Tuesday, September 30, 2014

Red is the New Black

It suddenly dawned on me the other day that I finally like myself.
I could end this post here and be alright with it. (You, dear reader, would probably prefer that I did just that.)
How did I come to this conclusion?
Let's go back in time.

I wonder if you've ever been like me.
And by "like me" I  mean hard on others.
It's the classic "low self esteem" residual effect when you attempt to feel better about yourself by minimizing others. I can spot it a mile away in other people.

"She's just unhappy."
"She doesn't like herself."
"She is crying out for validation."

Having low self esteem, a.k.a. not liking oneself/low self-worth is not an unusual trait. Actually, I suspect it is pretty common. Especially among women.

I grew up with a patient, loving, browbeaten genius of a father and an anxious, demanding mother. B+ wasn't good enough. I wasn't allowed to be a cheerleader or a Girl Scout because that would not further my career or social standing. I was allowed to take piano lessons and singing lessons because that would put me on stage at church. (My piano teacher of 7 years sorely wished I had taken up cheerleading instead.) Both of my parents were raised during the depression. My father thought everyone was poor and enjoyed his barefooted years to the hilt. My poor mother somehow knew there was another class of people out there beyond her South Georgia homestead and for 70 years, to this day, strives to be someone she isn't. (and doesn't need to be) Nothing was ever good enough.

Marry that part of my maternal genealogy with my hefty paternal genes and you get poor self esteem.

It's not like I didn't ever accomplish anything. I dated regularly, was in an exclusive singing ensemble in high school, had friends, clothes, good grades, etc. I was not disfigured or slow witted or particularly weird. (a little weird, yes.) As an adult I snagged a handsome husband, had amazing kids, made some good friends, threw fun parties, loved Jesus, and never got fired from a job. My friends and family thought me wonderful and supported me 100%. However, the chubby kid who was taller than every other kid in kindergarten and had a face full of acne in 10th grade couldn't come to terms with what it means to love herself. She couldn't, in turn, show acceptance to others.

As an adult, I found myself becoming critical of others. Especially those of you who were smart, beautiful, successful, and friendly.
And whaddya know? Those were the very same attributes I found lacking in myself!

In seasons of spiritual growth, I would even pray for God to love others through give me the power to love as He loved because I recognized in myself what I termed a "black heart". I would even joke about it with my husband. Luckily he saw more of my heart than was showing all those years.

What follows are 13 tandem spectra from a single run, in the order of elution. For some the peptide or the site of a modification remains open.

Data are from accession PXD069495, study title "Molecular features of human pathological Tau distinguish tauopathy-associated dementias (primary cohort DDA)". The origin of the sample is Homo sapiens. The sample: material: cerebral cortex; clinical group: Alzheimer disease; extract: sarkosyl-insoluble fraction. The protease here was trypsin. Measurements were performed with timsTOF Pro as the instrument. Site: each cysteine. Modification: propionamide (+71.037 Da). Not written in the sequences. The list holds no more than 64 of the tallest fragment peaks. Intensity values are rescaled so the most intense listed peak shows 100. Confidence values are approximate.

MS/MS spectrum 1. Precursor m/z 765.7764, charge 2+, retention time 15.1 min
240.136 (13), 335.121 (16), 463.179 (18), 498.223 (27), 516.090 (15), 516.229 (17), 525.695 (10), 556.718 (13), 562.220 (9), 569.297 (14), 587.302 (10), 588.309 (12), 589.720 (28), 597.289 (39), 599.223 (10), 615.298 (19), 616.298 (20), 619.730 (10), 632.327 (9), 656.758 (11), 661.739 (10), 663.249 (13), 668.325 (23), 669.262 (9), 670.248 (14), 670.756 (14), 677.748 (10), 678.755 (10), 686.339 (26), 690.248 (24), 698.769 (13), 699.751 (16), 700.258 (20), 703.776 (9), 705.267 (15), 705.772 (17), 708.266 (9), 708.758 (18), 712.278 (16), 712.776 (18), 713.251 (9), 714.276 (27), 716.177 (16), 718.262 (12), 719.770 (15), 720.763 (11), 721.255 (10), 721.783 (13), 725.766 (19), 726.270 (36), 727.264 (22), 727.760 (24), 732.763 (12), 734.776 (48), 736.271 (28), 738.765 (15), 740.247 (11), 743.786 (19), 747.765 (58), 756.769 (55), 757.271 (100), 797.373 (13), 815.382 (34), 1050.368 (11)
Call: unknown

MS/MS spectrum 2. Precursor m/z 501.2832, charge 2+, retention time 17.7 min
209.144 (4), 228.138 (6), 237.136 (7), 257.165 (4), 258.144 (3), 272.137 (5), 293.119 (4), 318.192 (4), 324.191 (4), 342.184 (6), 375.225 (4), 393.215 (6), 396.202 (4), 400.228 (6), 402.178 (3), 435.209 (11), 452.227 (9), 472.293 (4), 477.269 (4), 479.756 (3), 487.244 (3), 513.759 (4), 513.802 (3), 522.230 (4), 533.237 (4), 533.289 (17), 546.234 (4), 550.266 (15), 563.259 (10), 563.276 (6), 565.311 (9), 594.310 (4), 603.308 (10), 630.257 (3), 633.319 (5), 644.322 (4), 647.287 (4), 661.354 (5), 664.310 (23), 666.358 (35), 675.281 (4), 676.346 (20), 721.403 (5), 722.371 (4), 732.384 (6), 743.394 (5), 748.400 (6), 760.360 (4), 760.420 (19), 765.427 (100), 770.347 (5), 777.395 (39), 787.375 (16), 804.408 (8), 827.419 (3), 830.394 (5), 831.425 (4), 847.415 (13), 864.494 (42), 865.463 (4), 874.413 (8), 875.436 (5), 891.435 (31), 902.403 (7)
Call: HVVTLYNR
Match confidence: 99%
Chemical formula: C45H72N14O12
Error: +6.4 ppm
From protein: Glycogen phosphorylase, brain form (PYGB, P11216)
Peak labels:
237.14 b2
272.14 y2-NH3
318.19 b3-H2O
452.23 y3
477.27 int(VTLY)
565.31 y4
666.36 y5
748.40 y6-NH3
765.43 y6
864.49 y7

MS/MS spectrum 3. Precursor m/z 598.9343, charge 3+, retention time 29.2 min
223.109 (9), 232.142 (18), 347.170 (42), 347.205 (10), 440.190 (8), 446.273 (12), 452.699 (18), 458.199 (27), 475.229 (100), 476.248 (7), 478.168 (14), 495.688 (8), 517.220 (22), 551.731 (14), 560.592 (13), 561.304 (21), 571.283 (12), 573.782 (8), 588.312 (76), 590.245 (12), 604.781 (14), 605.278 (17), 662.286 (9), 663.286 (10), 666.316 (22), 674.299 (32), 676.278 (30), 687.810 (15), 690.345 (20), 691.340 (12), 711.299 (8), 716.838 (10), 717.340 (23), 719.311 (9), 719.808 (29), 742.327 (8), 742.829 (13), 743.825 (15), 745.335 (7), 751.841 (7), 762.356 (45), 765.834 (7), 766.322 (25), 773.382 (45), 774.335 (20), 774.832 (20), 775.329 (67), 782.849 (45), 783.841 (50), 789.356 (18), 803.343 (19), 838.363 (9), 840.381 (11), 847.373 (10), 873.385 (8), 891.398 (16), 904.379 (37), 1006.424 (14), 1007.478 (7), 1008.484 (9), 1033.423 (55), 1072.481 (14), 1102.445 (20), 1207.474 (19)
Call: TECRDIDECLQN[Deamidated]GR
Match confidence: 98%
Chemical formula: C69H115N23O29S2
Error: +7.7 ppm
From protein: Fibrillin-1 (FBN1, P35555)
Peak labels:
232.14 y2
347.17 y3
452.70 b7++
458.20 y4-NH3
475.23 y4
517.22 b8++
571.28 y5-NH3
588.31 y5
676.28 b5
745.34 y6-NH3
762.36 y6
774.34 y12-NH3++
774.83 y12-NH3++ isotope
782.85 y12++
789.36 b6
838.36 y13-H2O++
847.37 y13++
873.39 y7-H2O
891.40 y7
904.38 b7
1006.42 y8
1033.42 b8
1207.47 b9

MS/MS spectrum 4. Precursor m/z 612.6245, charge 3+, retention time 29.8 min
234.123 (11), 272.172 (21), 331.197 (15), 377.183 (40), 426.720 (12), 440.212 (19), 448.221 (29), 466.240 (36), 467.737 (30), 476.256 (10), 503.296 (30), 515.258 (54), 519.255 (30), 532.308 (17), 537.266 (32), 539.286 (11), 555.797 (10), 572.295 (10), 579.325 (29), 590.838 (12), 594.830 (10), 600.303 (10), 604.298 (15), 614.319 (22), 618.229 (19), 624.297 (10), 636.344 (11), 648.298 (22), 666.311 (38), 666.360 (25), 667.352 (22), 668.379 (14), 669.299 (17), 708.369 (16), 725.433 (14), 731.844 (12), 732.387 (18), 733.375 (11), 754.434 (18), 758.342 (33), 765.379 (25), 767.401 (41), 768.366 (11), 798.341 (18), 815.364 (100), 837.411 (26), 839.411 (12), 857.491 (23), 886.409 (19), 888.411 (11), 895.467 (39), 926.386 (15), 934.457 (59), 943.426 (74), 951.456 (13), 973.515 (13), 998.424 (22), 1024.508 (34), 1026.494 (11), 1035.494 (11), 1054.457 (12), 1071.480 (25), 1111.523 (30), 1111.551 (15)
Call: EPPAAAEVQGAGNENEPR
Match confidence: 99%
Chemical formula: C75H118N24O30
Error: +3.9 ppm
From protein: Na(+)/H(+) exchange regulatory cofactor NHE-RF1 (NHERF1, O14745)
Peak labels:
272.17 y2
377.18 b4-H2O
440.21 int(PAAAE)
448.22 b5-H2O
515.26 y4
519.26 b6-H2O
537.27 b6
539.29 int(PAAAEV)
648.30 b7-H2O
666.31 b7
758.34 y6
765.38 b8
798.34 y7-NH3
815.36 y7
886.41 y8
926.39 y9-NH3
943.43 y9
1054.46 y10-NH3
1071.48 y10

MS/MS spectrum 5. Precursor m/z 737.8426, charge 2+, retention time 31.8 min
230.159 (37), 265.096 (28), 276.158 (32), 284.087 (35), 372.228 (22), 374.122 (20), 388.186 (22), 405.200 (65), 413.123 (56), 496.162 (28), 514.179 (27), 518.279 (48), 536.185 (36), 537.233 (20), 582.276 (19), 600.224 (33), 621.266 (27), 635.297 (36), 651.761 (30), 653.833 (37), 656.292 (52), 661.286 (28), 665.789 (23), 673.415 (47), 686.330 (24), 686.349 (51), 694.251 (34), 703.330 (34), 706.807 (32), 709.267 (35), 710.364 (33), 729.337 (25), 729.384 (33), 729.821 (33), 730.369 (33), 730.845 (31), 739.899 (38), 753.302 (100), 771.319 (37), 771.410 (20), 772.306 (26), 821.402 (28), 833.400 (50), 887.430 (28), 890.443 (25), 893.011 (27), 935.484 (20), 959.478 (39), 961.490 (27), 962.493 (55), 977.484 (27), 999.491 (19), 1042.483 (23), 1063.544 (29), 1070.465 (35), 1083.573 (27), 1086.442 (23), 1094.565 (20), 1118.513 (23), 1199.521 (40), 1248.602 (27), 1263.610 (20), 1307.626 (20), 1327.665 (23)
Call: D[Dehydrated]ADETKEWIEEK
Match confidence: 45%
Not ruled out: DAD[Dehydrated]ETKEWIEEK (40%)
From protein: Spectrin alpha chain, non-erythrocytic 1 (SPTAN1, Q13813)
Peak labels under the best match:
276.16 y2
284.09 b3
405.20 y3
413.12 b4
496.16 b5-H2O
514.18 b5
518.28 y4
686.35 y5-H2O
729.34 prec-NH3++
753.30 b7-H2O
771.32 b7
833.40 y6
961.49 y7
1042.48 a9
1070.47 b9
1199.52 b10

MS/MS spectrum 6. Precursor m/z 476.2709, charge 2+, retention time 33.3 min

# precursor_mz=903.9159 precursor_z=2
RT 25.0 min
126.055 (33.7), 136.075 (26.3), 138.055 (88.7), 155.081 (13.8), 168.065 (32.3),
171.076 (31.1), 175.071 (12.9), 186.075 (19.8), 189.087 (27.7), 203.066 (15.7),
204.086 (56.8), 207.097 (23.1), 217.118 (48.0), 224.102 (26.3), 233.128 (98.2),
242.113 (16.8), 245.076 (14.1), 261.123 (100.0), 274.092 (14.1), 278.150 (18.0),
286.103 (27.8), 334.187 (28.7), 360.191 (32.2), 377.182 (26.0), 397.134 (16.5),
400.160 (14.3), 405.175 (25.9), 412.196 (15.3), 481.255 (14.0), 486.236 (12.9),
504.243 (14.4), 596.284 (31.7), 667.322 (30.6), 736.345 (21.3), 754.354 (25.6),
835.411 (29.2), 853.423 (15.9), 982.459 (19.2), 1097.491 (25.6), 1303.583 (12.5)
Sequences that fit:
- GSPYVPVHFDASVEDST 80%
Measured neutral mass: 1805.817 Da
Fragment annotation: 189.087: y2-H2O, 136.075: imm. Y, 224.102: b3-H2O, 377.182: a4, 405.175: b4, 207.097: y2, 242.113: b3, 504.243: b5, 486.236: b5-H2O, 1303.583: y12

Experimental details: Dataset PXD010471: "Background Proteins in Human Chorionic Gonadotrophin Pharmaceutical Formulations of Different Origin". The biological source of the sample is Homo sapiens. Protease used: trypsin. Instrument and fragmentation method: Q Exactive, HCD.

I'm tired of having a black heart. It's exhausting holding you to a higher standard than myself. It's destructive to belittle you just because you are amazing. I'd like to say I'm done with that but we both know that there will be days that I am not fully covered with God's armor and a fiery dart of disparagement will make it's way into my heart for a time.

This is how I know I like myself now. I am consistently seeing you for the exceptional person you are. God has allowed me to empathize with your pain and your struggles without judging you. Because you are stunningly beautiful, I am no longer envious, but appreciative of God's handiwork. I am also mature enough to realize that your beauty does not exempt you from suffering.

I can't pinpoint the exact moment I started liking myself because it was most likely a process that started when I went back to college after 30 years of feeling under-educated. That decision entailed sacrifice, neglect , and the painful realization that I should have done this way earlier because you absolutely cannot retain the information you receive at 50 the same way you can at 20. If you go back to school at 50 and major in visual arts and have no tattoos, you will not fit in. If you are a Christian you will not fit in. If you are sensitive to cricism, you will not fit in.

Stretching yourself = liking yourself.

If you see yourself in these words, I know how you feel. I know that you lay your head down on a troubled pillow at night . I know that you enter into a room full of people looking for an exit. I know that you have built a wall around your heart and to be transparent makes you feel nausated. I know that it's difficult for you to believe that you are loved.

As I wind up this post, I can honestly tell you that I love you.
My prayer for you is that you allow yourself to love others.  It's okay. It won't hurt.
People may hurt you but the act of loving won't.
And then LIKE YOURSELF. Because you're pretty d@#& awesome*.

Here's my old black heart being filled with the blood of Christ who showed me the same grace he expects me to show others.

( I'm so glad I went to art school and can draw beautiful metaphors like this.)

There may be a few readers who know me and are thinking, "She's still mean!" That may be true, but it's not because I don't like myself, it's probably because you've been a jerk to someone I love. I most certainly have not overcome that problem yet.

*dang (what did you think I meant?)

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